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Dr. Feelgood (TV-14)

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Brian Wilson

Brian Wilson: child prodigy, musical genius and deeply tortured soul. He was the driving force behind the iconic band The Beach Boys. But behind the fame and gold records is the story of a man suffering from drug addiction, alcohol abuse and mental illness. Desperately in need of help, Wilson’s family enlisted the aid of radical psychologist Eugene Landy - a doctor with an impressive client list…and unfulfilled aspirations of working in the music business. Landy ultimately ingratiated himself into both Wilson’s personal and professional life. Did the person entrusted with a Wilson’s mental health blatantly disregard the professional line between Doctor and Patient? When does therapy turn into mind-control? How did their relationship spiral into psychological abuse, mind games and virtual imprisonment of the rock legend? And finally, how did this doctor manage to weave his web around this very troubled musician?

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John F. Kennedy

Dr. Max Jacobson was a physician to global leaders and celebrities. In reality he was America's most influential drug pusher, peddling methamphetamines to the rich and powerful that craved a rocket-powered pick me up. One of his most famous patients was the 35TH President of the United States, John F. Kennedy. With JFK's imprimatur, New York's high society and Hollywood's elite opened up their wallets and veins to Dr. Jacobson's syringes. Did Dr. Max and his magic, amphetamine-laced elixirs actually influence the course of history? And what ultimately brought down President Kennedy’s Dr. Feelgood?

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Michael Jackson

Dr. Conrad Murray was both friend and physician to The King of Pop. His catastrophic story represents a classic case where the aurora of celebrity may have clouded a doctor’s better judgment. Was there a real relationship and friendship between the two men, and what motivated the doctor to disregard the rules of medical ethics? Analysis of what took place on that fatal day, and an investigation into the mystery surrounding Jackson’s use of the anesthetic drug, Propofol, may hold the answers to Dr. Murray’s complicated role in the popstar’s death.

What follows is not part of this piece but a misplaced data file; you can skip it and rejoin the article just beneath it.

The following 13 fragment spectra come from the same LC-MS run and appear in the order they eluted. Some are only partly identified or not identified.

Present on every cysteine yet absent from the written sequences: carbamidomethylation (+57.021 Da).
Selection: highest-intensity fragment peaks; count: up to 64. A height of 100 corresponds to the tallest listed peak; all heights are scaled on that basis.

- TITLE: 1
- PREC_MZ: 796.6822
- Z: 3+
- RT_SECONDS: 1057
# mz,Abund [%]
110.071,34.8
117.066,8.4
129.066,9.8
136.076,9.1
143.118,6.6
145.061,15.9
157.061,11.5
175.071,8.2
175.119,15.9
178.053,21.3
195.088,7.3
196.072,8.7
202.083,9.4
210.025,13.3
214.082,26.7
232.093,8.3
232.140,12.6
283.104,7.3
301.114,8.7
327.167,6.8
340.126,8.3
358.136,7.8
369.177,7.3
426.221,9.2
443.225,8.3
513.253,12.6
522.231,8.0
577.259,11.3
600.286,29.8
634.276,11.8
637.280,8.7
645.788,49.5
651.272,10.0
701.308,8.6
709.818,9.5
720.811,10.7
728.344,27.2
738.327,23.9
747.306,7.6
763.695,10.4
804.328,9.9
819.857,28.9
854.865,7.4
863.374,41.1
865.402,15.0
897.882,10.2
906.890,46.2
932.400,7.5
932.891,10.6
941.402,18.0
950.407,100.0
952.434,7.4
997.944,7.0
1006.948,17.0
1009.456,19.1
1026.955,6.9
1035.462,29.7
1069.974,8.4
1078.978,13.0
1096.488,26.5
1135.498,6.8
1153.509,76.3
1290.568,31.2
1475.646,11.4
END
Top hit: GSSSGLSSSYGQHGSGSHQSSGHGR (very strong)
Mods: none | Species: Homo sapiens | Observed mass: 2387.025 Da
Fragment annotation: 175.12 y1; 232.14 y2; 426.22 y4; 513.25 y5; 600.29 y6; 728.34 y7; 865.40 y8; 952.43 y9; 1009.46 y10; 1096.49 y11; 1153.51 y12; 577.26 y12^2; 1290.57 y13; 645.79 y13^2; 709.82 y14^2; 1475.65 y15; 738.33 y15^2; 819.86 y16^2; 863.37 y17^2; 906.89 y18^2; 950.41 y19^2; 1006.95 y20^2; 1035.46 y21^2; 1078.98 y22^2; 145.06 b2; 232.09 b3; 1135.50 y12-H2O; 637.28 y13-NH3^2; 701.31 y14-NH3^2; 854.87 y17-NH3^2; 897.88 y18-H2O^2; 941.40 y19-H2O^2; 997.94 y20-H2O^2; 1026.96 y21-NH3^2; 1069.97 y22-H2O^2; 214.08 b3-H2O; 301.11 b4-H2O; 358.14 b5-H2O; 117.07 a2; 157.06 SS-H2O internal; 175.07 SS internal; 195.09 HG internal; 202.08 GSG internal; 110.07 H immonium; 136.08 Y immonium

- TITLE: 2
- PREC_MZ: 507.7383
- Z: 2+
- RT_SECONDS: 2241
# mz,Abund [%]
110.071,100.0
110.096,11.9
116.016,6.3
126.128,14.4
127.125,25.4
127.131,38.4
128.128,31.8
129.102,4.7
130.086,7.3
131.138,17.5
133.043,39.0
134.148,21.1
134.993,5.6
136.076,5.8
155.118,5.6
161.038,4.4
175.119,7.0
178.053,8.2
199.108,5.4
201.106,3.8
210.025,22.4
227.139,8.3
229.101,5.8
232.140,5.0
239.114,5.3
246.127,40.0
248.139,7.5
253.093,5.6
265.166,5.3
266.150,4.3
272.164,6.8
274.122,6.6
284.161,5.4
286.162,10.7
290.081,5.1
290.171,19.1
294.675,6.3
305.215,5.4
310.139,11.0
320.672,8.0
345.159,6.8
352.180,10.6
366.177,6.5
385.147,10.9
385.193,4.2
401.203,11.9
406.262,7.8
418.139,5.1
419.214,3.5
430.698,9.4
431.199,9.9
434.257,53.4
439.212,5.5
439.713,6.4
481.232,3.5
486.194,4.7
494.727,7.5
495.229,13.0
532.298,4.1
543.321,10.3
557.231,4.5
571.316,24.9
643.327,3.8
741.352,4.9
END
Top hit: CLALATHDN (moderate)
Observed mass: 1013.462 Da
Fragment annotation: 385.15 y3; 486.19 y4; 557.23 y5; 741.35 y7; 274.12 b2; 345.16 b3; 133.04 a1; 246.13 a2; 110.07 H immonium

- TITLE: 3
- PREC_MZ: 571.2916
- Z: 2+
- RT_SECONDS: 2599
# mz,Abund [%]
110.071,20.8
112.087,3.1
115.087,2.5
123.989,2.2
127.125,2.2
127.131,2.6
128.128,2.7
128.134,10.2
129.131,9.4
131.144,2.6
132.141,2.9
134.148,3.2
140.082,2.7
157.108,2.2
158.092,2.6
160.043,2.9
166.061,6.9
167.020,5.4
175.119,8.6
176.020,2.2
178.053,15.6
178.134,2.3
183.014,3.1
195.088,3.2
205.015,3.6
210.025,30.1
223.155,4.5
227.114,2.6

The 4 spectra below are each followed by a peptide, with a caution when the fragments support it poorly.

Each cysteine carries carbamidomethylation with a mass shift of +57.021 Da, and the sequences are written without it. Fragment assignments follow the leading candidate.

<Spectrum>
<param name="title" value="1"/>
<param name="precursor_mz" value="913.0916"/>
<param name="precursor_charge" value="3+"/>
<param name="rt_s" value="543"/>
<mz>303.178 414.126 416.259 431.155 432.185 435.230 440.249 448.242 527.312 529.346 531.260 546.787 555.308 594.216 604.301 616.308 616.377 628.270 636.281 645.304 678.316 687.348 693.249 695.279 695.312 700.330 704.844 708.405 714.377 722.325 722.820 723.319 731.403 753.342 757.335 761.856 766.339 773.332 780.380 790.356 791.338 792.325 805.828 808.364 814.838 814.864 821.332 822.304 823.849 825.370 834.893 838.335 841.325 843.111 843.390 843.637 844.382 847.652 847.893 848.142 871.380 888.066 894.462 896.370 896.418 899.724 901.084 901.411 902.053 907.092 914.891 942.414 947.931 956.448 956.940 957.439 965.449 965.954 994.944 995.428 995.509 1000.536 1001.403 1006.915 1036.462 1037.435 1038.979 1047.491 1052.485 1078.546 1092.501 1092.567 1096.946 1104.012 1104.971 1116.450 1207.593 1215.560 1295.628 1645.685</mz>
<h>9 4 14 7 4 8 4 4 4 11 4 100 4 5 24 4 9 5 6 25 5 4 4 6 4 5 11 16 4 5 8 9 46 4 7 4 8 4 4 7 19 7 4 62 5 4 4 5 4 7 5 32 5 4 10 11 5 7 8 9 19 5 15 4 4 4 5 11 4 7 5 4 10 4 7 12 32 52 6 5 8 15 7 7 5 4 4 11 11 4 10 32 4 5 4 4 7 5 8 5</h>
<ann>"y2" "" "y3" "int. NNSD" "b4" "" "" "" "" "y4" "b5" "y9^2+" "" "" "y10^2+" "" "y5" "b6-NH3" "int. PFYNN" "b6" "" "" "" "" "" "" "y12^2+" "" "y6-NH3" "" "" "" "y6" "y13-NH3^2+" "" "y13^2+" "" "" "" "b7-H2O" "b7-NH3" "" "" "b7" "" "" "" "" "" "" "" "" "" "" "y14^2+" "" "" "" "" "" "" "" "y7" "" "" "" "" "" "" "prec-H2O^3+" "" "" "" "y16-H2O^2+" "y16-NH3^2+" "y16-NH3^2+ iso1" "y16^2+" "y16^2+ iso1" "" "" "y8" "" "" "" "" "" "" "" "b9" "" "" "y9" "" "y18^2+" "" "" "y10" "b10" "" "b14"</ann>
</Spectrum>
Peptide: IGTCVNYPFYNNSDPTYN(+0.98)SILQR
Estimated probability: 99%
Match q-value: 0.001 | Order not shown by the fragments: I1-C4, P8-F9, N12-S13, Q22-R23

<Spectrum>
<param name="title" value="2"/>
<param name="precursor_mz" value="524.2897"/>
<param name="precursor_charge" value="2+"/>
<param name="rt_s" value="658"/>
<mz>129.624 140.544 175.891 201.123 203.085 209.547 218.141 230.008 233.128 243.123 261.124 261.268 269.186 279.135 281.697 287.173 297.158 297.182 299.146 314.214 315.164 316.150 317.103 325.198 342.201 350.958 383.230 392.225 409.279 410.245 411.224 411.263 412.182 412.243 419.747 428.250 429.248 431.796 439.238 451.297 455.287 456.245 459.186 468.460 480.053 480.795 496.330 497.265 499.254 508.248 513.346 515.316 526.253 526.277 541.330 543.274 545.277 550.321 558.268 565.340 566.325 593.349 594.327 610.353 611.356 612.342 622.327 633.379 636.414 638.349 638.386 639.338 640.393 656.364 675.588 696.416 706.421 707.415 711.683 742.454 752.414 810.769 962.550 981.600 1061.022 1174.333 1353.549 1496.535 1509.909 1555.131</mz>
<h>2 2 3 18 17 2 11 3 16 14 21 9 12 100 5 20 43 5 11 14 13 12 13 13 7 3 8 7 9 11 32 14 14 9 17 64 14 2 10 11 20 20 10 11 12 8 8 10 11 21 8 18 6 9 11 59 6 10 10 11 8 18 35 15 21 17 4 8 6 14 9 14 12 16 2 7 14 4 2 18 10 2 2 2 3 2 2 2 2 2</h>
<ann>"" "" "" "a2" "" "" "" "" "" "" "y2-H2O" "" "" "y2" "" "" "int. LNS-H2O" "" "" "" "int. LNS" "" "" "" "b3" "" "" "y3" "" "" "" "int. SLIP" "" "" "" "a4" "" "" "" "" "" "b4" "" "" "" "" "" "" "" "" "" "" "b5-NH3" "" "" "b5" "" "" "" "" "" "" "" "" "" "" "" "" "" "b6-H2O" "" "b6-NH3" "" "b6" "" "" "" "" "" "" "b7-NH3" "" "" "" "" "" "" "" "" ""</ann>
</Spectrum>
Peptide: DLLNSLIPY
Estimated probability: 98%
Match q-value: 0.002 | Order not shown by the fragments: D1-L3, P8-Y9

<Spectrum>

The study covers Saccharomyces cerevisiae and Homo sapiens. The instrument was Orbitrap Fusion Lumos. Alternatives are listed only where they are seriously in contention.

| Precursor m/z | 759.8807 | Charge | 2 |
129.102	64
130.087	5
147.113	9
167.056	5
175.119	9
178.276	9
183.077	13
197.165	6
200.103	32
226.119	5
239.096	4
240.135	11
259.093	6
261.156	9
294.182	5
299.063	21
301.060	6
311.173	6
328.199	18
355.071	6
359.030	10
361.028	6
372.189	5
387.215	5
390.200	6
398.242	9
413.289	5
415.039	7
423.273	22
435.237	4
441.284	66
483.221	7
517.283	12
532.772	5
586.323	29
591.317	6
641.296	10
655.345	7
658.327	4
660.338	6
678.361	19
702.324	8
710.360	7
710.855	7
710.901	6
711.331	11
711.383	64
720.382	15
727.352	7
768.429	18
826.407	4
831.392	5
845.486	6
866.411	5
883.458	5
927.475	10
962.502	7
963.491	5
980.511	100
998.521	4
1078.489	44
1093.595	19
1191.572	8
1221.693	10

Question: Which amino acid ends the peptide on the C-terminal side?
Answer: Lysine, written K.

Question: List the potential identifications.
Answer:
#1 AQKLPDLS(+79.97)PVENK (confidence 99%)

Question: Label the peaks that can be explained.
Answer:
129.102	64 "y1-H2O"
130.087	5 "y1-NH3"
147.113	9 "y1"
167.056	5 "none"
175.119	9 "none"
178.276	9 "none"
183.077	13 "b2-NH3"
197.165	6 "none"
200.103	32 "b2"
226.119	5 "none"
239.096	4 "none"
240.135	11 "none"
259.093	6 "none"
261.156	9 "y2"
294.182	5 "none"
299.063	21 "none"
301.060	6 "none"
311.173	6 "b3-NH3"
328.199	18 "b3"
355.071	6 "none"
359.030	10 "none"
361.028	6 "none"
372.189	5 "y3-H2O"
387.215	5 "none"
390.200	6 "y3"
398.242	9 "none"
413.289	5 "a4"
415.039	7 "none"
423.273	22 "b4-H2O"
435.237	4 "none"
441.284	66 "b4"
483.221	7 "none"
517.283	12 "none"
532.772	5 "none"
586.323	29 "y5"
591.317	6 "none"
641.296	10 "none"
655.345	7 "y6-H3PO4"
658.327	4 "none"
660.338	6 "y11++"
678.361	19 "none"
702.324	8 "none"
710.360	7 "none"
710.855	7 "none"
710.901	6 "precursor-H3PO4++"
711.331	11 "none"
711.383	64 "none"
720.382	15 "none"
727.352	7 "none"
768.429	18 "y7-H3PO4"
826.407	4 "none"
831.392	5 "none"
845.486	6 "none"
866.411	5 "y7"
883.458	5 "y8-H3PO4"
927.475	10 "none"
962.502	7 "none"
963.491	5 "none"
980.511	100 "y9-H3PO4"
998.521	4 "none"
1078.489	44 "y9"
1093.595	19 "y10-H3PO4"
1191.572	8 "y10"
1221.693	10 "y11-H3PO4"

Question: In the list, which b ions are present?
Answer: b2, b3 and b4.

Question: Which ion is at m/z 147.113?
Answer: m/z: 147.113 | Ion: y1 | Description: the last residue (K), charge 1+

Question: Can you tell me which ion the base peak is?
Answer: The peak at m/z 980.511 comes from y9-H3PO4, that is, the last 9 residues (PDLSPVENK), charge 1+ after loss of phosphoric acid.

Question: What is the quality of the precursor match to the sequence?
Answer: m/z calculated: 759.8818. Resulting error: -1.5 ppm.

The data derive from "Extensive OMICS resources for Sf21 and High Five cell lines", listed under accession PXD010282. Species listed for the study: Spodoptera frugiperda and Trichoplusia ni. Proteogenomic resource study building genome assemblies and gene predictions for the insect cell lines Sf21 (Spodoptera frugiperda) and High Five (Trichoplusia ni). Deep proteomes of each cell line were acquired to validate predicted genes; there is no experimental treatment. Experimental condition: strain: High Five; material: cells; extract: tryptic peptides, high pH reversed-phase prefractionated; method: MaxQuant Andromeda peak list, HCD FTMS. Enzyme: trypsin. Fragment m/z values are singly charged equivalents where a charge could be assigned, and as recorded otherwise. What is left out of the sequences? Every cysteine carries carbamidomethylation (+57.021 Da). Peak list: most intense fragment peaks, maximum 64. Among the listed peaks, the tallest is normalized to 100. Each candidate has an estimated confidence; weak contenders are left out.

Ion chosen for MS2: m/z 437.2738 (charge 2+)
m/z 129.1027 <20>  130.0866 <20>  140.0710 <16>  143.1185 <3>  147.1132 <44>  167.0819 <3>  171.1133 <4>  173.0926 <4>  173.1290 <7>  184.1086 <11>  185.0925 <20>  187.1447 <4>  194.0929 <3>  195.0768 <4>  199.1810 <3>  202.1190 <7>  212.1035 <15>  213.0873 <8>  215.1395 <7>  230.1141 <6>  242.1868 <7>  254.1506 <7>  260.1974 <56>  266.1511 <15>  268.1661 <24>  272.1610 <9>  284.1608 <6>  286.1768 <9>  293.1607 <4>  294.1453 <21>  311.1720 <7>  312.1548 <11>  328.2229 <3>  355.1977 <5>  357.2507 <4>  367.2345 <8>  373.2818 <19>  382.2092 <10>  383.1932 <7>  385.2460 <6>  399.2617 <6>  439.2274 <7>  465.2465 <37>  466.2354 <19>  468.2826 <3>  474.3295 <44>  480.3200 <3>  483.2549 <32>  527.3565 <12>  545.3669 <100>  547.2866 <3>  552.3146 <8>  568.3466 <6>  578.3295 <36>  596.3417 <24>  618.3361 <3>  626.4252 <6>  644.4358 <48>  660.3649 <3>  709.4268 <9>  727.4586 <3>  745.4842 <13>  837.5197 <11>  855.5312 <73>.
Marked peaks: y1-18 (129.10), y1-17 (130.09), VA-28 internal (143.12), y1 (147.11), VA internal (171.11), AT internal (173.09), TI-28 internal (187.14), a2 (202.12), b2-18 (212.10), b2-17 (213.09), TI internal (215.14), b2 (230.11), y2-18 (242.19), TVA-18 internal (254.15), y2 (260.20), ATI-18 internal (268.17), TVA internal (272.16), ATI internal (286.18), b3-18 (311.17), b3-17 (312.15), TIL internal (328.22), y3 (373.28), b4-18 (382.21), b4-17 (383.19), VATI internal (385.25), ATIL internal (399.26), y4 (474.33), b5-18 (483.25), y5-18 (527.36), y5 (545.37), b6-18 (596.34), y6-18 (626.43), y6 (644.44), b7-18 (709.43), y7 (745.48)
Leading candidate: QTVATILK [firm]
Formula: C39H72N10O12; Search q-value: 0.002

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Anna Nicole Smith

The dazzlingly ditzy reality star and former Playboy model was found dead of a prescription drug overdose in February 2007. Her tragic story is a cautionary tale of excess and indulgence in Hollywood, and how a celebrity’s chaotic lifestyle can cloud the better judgment of those caught in the whirlwind. Howard K. Stern, Anna’s lawyer and manager, along with Dr. Khristine Eroshevich, and Dr. Sandeep Kapoor were accused of conspiring to prescribe excess drugs to Anna. The legal battle raged. Dr. Sandeep Kapoor was aquitted of all charges. However, Dr. Eroshevich and Howard K. Stern were convicted in 2010 of two counts of conspiring to obtain prescriptions under a false name. but a year later, an appeals court reversed the ruling. Deputy Dist. Atty. Sean Carney objected to the reduction saying a message needed to be sent to doctors who bend the laws for celebrities. 'It's an epidemic of doctors prescribing to celebrities and celebrities dying because doctors won't uphold their oath.’